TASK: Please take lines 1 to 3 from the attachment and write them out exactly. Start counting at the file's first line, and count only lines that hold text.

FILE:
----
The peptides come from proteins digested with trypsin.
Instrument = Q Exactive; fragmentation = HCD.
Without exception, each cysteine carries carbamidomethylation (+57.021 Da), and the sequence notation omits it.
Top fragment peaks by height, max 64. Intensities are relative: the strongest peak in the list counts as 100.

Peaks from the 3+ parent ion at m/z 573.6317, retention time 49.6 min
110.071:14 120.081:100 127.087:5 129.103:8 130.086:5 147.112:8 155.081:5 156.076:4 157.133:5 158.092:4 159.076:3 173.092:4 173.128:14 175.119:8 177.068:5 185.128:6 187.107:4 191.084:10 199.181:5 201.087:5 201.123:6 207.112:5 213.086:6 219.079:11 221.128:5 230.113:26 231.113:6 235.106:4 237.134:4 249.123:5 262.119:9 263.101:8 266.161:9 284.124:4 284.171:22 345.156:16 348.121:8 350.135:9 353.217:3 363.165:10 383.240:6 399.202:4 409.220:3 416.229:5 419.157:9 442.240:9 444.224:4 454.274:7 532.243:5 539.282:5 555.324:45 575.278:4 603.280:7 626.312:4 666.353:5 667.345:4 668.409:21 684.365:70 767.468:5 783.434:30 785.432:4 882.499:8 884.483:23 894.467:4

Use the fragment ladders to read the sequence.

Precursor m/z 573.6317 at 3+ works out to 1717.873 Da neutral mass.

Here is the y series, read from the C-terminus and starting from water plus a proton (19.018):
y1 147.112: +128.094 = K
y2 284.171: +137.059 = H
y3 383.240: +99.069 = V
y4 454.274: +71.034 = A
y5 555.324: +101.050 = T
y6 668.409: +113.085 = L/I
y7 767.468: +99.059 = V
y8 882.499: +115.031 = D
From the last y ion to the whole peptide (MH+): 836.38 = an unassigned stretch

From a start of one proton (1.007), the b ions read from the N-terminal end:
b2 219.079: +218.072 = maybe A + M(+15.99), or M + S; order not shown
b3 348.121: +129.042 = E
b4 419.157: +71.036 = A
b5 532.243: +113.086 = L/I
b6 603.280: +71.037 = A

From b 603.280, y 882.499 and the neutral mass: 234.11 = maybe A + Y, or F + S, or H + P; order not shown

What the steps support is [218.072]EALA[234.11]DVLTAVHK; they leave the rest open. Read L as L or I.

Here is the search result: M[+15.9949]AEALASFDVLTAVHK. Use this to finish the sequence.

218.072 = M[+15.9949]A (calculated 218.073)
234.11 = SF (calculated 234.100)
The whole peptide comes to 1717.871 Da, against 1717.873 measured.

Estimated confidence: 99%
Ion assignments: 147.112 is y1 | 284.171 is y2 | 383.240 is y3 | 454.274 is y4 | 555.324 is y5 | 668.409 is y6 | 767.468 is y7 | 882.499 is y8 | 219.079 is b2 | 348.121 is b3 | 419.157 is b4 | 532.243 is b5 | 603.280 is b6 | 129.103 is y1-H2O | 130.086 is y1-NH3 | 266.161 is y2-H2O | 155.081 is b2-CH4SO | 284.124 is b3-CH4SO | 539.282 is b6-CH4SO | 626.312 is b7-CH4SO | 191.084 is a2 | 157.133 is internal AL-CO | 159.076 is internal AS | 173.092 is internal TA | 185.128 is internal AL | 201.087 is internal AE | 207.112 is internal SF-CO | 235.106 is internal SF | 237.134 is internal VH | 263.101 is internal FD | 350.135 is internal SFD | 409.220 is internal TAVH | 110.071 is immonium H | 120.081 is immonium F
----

The peptides come from proteins digested with trypsin.
Instrument = Q Exactive; fragmentation = HCD.
Without exception, each cysteine carries carbamidomethylation (+57.021 Da), and the sequence notation omits it.